Because what Ti cycles has done is take this frameset, spec it out with Rival derailleurs and Apeks brakes, put reasonably decent Shimano RS10 wheels on it and then proceeded to fuck up the entire bike by putting flat bars and trigger shifters on it!

And in their wisdom, they have decided to sell this Frankenbike for Rs 71,000 ($1600).

Now, just for the sake of comparison,  $1500 gets you a carbon Litespeed M1 with full Rival drivetrain. Yes, that includes Rival shifters.   I have a friend who has this bike - it's an awesome bike and for the price, it is a steal. And it is a Litespeed.   Not a Montra/Mothra/Mantra/Tantra.

Let's play "Understand the Cycling Market 101":

Question - who makes up the target market for carbon bikes?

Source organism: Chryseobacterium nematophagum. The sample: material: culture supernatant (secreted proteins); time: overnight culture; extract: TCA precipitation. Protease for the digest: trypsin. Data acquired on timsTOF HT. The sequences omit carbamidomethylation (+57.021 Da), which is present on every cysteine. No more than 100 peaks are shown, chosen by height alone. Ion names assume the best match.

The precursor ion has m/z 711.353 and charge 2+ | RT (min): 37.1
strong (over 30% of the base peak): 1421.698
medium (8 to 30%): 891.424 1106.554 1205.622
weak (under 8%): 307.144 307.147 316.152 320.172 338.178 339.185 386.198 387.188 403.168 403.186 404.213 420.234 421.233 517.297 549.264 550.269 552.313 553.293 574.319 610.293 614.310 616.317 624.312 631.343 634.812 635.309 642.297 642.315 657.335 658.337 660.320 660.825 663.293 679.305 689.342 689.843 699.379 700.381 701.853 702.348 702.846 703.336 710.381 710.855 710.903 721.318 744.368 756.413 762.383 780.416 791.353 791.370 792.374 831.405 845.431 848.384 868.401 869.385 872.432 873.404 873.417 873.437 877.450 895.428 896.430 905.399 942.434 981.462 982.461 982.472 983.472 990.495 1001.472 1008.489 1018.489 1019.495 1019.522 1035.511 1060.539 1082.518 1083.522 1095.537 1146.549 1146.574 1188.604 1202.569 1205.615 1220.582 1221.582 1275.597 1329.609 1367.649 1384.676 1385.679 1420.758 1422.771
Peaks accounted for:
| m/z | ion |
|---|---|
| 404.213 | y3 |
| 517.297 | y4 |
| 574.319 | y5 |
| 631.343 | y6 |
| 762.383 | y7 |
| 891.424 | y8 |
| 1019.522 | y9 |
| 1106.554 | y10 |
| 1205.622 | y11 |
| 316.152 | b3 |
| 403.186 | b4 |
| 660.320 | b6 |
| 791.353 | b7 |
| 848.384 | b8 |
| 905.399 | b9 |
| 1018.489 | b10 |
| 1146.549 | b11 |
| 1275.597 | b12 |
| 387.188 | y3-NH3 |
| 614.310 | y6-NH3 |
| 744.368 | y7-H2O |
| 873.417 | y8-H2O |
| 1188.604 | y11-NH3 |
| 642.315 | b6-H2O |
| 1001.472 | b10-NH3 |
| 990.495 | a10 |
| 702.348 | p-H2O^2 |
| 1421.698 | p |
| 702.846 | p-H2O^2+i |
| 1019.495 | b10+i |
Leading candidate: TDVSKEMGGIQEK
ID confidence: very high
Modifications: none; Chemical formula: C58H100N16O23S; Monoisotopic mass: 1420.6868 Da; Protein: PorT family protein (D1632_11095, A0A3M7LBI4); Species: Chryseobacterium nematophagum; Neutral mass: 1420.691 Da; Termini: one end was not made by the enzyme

Answer:   Racers or sports cyclists - people who like riding fast, either alone or in group rides.

Question - who rides performance hybrids?
Answer:   Recreational cyclists - tourers, butterfly-counters and utility cyclists

Question - which of the above 2 segment spends a lot of money for marginal gains in performance, such as BB30 bottom brackets, stiffer carbon fiber, 100gm lighter frameset, 10W aero savings?
Answer:   _______

Clue:   It isn't who Ti Cycles thinks it is.

And here is a clue about people who like to ride fast - they want road bikes, with drop bars and integrated shifters.    Why?   Because drop bars are more aero.    More aero == faster.     Flat bars = more upright == less aero == slower.